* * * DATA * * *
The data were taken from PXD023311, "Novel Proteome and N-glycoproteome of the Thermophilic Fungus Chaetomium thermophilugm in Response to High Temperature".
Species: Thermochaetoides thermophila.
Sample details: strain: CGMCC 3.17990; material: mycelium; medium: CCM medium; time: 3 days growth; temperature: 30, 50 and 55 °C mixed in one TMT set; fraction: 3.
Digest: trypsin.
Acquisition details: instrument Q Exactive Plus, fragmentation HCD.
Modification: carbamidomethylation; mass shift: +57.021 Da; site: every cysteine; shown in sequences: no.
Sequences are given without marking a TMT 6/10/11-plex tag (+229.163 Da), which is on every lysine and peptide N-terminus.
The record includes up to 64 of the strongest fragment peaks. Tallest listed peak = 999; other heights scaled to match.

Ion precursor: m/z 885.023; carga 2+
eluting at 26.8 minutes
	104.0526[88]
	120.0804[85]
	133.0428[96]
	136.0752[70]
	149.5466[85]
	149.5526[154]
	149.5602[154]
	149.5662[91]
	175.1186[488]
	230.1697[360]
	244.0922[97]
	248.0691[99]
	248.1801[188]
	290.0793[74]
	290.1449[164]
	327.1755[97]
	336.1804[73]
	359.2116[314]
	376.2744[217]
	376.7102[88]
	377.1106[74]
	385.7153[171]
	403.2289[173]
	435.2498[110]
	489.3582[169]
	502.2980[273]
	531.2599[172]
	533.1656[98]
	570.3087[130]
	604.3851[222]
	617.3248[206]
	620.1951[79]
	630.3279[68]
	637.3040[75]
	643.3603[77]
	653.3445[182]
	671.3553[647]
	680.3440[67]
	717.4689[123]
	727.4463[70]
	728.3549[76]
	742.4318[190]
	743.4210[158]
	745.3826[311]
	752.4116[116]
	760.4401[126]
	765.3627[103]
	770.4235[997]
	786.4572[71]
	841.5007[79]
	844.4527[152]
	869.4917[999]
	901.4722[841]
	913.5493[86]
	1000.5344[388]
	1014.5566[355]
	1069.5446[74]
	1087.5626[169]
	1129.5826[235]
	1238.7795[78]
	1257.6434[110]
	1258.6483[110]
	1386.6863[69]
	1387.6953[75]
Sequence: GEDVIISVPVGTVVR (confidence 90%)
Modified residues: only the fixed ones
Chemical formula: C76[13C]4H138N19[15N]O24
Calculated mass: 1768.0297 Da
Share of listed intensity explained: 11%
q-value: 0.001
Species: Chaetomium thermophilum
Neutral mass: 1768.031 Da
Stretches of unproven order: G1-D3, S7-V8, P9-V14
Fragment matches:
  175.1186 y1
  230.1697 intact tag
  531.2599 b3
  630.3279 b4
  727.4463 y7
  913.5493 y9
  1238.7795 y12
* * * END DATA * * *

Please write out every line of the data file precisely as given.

The data were taken from PXD023311, "Novel Proteome and N-glycoproteome of the Thermophilic Fungus Chaetomium thermophilugm in Response to High Temperature".
Species: Thermochaetoides thermophila.
Sample details: strain: CGMCC 3.17990; material: mycelium; medium: CCM medium; time: 3 days growth; temperature: 30, 50 and 55 °C mixed in one TMT set; fraction: 3.
Digest: trypsin.
Acquisition details: instrument Q Exactive Plus, fragmentation HCD.
Modification: carbamidomethylation; mass shift: +57.021 Da; site: every cysteine; shown in sequences: no.
Sequences are given without marking a TMT 6/10/11-plex tag (+229.163 Da), which is on every lysine and peptide N-terminus.
The record includes up to 64 of the strongest fragment peaks. Tallest listed peak = 999; other heights scaled to match.

Ion precursor: m/z 885.023; carga 2+
eluting at 26.8 minutes
	104.0526[88]
	120.0804[85]
	133.0428[96]
	136.0752[70]
	149.5466[85]
	149.5526[154]
	149.5602[154]
	149.5662[91]
	175.1186[488]
	230.1697[360]
	244.0922[97]
	248.0691[99]
	248.1801[188]
	290.0793[74]
	290.1449[164]
	327.1755[97]
	336.1804[73]
	359.2116[314]
	376.2744[217]
	376.7102[88]
	377.1106[74]
	385.7153[171]
	403.2289[173]
	435.2498[110]
	489.3582[169]
	502.2980[273]
	531.2599[172]
	533.1656[98]
	570.3087[130]
	604.3851[222]
	617.3248[206]
	620.1951[79]
	630.3279[68]
	637.3040[75]
	643.3603[77]
	653.3445[182]
	671.3553[647]
	680.3440[67]
	717.4689[123]
	727.4463[70]
	728.3549[76]
	742.4318[190]
	743.4210[158]
	745.3826[311]
	752.4116[116]
	760.4401[126]
	765.3627[103]
	770.4235[997]
	786.4572[71]
	841.5007[79]
	844.4527[152]
	869.4917[999]
	901.4722[841]
	913.5493[86]
	1000.5344[388]
	1014.5566[355]
	1069.5446[74]
	1087.5626[169]
	1129.5826[235]
	1238.7795[78]
	1257.6434[110]
	1258.6483[110]
	1386.6863[69]
	1387.6953[75]
Sequence: GEDVIISVPVGTVVR (confidence 90%)
Modified residues: only the fixed ones
Chemical formula: C76[13C]4H138N19[15N]O24
Calculated mass: 1768.0297 Da
Share of listed intensity explained: 11%
q-value: 0.001
Species: Chaetomium thermophilum
Neutral mass: 1768.031 Da
Stretches of unproven order: G1-D3, S7-V8, P9-V14
Fragment matches:
  175.1186 y1
  230.1697 intact tag
  531.2599 b3
  630.3279 b4
  727.4463 y7
  913.5493 y9
  1238.7795 y12